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Note: This article is from Conservation Magazine, the precursor to Anthropocene Magazine. The full 14-year Conservation Magazine archive is now available here.

Coal Mine Aquaculture

January 6, 2009

It takes plenty of water to farm fish, and West Virginia aquaculturists have tapped into an unlikely source: abandoned coal mines. But if the thought of eating food grown in mine runoff makes you queasy, consider that the water is perfectly clean and that fish raised in it are safe to eat.

Mining leaves behind a vast honeycomb of caverns and shafts, and those spaces fill with rainwater and snowmelt once the mine shuts down. While some of that water is polluted and must be treated, testing has shown that water from mines in southern West Virginia is as clean as can be—and just the right temperature for salmon and trout.

To capitalize on this surprising resource, half a dozen fish-farming facilities have sprouted up near abandoned mines, using the runoff to fill tanks and ponds where fish are raised. Together, the farms have the capacity to produce 1 million pounds of fish each year. Some of those become stock for recreational fishing, while others are meant for restaurants and grocery stores. West Virginia Salmon and Trout, for instance, is raising its first batch of “eco-trout”—fish farmed without growth hormones or antibiotics—in mine water that’s mostly recycled.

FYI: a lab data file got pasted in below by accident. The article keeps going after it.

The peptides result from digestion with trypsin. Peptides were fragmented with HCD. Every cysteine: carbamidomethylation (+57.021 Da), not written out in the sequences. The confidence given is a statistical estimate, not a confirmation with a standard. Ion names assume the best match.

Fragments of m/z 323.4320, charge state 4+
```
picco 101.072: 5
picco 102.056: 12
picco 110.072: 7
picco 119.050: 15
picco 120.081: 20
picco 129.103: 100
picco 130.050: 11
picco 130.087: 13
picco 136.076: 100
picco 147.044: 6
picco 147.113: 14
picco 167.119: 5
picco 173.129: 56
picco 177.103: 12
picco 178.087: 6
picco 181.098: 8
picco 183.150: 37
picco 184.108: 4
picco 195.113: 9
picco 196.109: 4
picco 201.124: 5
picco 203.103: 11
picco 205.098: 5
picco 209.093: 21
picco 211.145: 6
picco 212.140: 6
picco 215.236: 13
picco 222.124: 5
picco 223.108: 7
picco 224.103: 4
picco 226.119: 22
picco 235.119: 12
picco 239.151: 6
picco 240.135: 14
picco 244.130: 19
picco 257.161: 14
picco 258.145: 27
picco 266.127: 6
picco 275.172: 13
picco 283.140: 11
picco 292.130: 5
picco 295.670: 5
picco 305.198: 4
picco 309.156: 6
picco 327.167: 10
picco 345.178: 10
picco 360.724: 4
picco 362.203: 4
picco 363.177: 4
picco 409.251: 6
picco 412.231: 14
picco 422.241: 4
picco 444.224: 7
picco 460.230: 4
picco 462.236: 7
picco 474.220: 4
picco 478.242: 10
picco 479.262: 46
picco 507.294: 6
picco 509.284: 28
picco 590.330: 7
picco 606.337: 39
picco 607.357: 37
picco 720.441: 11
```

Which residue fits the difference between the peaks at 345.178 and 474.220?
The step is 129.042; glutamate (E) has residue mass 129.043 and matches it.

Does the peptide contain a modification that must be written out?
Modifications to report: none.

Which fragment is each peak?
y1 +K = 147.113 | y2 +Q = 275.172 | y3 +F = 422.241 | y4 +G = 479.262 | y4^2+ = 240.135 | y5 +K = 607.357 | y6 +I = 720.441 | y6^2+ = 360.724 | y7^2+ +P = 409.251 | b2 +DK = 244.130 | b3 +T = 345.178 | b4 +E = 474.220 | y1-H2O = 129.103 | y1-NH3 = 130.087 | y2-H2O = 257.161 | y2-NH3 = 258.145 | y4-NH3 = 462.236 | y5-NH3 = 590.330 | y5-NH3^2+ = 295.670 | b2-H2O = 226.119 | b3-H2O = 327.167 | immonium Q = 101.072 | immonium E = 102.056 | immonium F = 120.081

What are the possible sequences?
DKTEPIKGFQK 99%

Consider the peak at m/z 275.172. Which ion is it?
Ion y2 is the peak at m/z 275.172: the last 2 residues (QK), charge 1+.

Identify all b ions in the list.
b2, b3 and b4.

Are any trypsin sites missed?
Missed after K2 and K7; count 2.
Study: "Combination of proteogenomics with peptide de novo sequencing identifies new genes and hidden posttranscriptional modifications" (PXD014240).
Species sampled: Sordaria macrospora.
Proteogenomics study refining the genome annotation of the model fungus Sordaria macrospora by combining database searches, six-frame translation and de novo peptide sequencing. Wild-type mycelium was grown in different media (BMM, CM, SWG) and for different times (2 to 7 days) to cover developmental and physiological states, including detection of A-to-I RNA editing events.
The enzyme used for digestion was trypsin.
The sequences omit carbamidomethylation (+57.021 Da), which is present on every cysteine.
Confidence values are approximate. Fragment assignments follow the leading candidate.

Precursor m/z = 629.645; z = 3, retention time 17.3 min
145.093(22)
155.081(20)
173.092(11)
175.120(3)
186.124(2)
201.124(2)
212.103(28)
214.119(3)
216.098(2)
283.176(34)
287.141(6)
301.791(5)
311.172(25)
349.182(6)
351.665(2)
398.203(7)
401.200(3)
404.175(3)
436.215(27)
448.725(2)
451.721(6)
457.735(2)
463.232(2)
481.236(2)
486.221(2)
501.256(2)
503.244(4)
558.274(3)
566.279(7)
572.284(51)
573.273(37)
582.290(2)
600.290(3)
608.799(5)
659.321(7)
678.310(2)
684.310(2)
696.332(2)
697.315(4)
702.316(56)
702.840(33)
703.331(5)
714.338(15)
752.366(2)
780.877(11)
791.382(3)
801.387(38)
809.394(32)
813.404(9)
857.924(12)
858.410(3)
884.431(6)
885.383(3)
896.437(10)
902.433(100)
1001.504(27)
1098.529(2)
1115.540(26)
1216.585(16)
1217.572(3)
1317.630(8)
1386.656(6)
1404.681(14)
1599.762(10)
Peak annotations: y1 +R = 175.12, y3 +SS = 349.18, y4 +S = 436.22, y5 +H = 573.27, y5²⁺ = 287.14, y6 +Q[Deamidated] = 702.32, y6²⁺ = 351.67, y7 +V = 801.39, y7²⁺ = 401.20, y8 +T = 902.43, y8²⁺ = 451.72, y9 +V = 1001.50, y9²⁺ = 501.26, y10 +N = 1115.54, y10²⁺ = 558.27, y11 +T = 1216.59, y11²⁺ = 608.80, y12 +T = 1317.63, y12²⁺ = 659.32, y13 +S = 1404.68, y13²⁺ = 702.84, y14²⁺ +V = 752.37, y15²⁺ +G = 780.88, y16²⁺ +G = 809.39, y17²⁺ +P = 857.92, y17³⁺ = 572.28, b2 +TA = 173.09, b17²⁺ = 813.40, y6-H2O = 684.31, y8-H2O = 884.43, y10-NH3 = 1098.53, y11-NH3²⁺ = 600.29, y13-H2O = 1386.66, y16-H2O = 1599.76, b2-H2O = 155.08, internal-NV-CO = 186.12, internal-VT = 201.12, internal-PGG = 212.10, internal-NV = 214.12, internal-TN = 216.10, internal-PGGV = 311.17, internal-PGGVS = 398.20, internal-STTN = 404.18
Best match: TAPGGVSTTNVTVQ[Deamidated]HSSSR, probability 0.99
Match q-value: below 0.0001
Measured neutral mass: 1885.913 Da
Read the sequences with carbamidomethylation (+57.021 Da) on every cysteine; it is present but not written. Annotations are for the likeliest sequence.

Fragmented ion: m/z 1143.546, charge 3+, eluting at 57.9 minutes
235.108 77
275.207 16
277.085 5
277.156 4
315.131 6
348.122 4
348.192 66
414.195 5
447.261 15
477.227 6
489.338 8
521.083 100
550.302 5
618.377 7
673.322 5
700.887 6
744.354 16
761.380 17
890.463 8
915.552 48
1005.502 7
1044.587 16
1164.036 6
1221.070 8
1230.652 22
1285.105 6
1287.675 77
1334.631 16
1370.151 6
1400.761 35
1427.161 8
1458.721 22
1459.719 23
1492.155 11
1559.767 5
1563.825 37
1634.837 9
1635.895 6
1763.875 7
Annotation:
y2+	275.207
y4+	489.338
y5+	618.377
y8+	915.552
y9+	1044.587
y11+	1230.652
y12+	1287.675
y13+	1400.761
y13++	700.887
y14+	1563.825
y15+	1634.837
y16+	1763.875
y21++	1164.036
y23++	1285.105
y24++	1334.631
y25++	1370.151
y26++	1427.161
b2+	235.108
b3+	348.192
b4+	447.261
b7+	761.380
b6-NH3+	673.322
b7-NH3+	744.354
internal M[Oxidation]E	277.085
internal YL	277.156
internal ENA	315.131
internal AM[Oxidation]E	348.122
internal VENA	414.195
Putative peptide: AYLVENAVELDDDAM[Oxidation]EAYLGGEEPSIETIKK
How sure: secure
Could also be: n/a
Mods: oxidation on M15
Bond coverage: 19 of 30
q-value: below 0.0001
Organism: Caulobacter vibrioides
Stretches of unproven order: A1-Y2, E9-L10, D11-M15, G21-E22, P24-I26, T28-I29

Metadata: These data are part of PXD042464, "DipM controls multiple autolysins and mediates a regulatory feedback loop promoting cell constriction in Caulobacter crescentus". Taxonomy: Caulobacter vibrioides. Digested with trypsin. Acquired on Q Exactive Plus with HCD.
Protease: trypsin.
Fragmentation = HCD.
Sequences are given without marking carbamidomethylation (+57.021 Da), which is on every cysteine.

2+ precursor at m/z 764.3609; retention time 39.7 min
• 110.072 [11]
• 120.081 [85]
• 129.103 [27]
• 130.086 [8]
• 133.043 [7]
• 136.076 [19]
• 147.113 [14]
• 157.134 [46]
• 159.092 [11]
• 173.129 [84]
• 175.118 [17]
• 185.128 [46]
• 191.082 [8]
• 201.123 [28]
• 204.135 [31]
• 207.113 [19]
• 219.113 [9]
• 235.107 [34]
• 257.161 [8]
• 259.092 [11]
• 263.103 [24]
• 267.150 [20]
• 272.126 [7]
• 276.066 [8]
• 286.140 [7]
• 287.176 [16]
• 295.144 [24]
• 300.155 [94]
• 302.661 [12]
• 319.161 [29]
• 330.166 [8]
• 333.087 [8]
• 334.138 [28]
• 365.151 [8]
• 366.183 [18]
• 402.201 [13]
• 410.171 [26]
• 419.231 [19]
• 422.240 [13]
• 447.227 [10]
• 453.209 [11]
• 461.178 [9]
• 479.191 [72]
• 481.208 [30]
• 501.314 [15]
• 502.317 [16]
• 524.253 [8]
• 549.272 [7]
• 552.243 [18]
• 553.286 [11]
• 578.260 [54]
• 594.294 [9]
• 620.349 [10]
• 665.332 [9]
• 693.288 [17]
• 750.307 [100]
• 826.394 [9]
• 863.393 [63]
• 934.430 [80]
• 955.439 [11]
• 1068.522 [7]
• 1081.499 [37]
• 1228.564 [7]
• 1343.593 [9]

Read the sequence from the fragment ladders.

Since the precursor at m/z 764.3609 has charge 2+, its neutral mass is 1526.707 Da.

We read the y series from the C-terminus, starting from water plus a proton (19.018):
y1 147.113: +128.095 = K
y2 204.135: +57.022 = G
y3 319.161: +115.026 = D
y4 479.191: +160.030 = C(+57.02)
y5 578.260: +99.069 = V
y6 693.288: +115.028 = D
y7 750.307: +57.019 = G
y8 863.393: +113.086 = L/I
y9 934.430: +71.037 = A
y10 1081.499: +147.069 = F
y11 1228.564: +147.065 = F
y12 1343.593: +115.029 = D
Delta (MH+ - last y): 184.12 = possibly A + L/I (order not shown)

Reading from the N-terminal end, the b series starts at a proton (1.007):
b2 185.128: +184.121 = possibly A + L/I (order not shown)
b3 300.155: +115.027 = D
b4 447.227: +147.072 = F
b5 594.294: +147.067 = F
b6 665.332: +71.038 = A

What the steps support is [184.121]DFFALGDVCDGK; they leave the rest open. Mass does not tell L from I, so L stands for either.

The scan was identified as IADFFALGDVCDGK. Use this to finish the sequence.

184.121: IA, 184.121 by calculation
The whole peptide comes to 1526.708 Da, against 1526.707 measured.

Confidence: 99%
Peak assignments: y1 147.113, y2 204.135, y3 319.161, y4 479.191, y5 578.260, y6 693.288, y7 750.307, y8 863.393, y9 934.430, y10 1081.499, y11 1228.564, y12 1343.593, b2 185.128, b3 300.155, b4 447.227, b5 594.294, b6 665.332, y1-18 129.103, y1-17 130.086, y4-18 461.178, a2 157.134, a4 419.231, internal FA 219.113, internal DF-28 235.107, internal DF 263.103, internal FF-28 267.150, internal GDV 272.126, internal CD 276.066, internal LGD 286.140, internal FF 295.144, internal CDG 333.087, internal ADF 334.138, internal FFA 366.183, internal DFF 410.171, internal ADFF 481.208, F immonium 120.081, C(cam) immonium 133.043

With fish populations buckling under the world’s appetite for seafood, the mine technique is part of a larger push to use aquaculture to reduce pressure on wild stocks. And William Martin, president of West Virginia Salmon and Trout’s parent company, Blue Ridge Aquaculture Inc. sees the new method as a cost-effective use of what could be the next high-priced global commodity. Of water he says, “At some point, it’ll probably be more valuable than coal.” ❧

—Rebecca Kessler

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